Rocket Chat on kubernets

Abhi Garg


Want to know how you can build slacks such as online chat with rocket chat for deployment over containers via Kubernetes and Docker? Simply read through and know everything about it.

Before getting started, you should know a bit about the premise. The blog is assuming a situation where rocket chat app is used on the OpenStack for on-premise deployment. Therefore, the existing on-premise cloud framework is migrated to the containers based on Kubernetes and docker.

Docker can be summed as an open platform for sysadmins and developers for building, shipping, and running distributed apps on data center VMs, cloud, or laptops.

Similarly, Kubernetes is deemed to be the container infrastructure layer on the top of the container engine/runtime for deploying and managing containers efficiently.

What Do You Need for Deploying Rocket Chat on Kubernetes?

The deployment process requires:

  • Kubectl
  • Kubernetes
  • Shared Storage like Ceph FS, GlusterFS, AzureDisk AWS EBS, etc.
  • Dockerfile
  • Rocket Chat App
  • Container-Registry

You can use Kubernetes to deploy, scale, and manage the arrangement of the containerized apps. Kubernetes cluster can be used for testing while minikube can also be used.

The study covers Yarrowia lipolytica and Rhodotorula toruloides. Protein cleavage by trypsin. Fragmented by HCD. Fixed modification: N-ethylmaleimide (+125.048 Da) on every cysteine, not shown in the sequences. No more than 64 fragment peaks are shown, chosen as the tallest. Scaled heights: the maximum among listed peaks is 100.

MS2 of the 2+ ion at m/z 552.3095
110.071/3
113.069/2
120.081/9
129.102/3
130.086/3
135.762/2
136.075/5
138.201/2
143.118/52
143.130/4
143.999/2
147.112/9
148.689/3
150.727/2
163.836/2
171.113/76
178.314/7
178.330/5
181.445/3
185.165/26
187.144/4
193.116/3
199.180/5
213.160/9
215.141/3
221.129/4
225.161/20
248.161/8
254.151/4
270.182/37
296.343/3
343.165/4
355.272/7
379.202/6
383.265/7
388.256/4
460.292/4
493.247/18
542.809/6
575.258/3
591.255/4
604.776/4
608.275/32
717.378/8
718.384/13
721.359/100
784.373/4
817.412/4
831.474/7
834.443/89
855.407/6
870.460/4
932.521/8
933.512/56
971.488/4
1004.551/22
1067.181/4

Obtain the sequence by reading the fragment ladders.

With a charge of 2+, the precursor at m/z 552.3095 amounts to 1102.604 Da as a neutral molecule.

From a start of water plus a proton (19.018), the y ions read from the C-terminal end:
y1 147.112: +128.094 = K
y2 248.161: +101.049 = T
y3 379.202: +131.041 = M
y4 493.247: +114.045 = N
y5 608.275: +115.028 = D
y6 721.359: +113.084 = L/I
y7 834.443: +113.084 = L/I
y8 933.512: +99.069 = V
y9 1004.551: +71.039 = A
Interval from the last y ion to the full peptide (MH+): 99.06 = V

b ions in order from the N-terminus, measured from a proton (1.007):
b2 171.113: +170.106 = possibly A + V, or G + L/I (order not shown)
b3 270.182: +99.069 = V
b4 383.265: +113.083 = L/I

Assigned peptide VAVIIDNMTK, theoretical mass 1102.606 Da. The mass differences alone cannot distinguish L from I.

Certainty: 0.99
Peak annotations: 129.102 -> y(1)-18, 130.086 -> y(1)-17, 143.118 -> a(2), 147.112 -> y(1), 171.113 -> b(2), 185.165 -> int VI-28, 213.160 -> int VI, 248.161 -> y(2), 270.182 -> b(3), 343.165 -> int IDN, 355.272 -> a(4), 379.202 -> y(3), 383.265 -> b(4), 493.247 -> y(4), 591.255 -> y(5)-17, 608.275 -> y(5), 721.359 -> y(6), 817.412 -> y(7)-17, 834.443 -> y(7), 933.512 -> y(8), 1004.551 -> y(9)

In case of shared storage, the blog uses GlusterFS, an efficient network data system.

You can call Rocket.Chat a web-focused chat serve, written in the JavaScript with the stack framework of Meteor.

Also, Dockerfile can be summed up as a text file containing every command/information needed for the app configuration within the container.

Registry is deemed to be a digital storage for the container images that also allows the distribution of the images.

Kubectl is one of the best command line tools used for remotely managing Kubernetes cluster.

In vase you utilize MongoDB and Rocket Chat, then steps 1-6 can be skipped.

Easy Steps to Deploy Rocket Chat on the Kubernetes

1. Creating a custom image for the Rocket Chat’s container

First, you need to make a file named Dockerfile as the image for Rocket Chat container.

Our app would be based on the NodeJS, therefore, we are using NodeJS docker’s image from the docker hub as the base image. Afterwards, we use codes for the container and install every dependency of app to the container.

2. Building image for rocket chat docker

3. Creating image for MongoDB Container

Prepare a new folder by the name of MongoDB.

Our image contains Ubuntu as base image for using the official MongoDB’s docker image. Due to compatibility purposes, the dockerfile is created for the 3.0 version of MongoDB.

Now, we mount the volume named /data/db for the container’s persistent storage.

After that, the 27017 port is exposed for the incoming MongoDB server requests.

Now, the server is started in the dforeground mode for seeing the logs within the container stdout.

4. Creating image for MongoDB Docker

5. Add a container registry to the docker daemon